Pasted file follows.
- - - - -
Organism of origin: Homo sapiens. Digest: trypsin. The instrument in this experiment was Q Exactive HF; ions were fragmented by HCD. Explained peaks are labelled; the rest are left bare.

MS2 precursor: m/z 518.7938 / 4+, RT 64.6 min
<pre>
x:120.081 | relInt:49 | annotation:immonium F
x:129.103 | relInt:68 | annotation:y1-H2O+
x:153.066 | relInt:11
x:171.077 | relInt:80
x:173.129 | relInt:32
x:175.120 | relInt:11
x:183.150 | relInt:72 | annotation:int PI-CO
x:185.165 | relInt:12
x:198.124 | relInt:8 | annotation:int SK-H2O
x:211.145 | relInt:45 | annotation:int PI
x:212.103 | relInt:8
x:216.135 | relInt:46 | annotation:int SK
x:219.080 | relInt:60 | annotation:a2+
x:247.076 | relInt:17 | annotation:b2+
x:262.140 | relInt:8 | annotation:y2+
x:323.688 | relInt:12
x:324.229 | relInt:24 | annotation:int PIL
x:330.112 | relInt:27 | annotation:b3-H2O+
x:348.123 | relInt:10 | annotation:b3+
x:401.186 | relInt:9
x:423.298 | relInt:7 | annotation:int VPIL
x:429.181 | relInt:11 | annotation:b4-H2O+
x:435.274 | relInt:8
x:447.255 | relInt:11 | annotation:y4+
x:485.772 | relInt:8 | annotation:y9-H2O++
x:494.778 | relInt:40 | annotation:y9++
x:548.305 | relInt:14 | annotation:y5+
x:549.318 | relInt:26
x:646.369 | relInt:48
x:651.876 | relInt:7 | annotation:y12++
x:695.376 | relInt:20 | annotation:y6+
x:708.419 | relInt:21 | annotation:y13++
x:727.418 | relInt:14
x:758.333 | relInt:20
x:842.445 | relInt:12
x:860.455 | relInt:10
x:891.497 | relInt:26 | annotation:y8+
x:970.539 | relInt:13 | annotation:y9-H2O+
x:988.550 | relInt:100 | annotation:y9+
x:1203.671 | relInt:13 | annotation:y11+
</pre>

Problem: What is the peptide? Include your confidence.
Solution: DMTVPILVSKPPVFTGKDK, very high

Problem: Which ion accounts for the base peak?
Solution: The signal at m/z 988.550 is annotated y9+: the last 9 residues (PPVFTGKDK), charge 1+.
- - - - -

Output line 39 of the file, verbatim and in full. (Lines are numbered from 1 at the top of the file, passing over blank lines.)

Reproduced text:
x:860.455 | relInt:10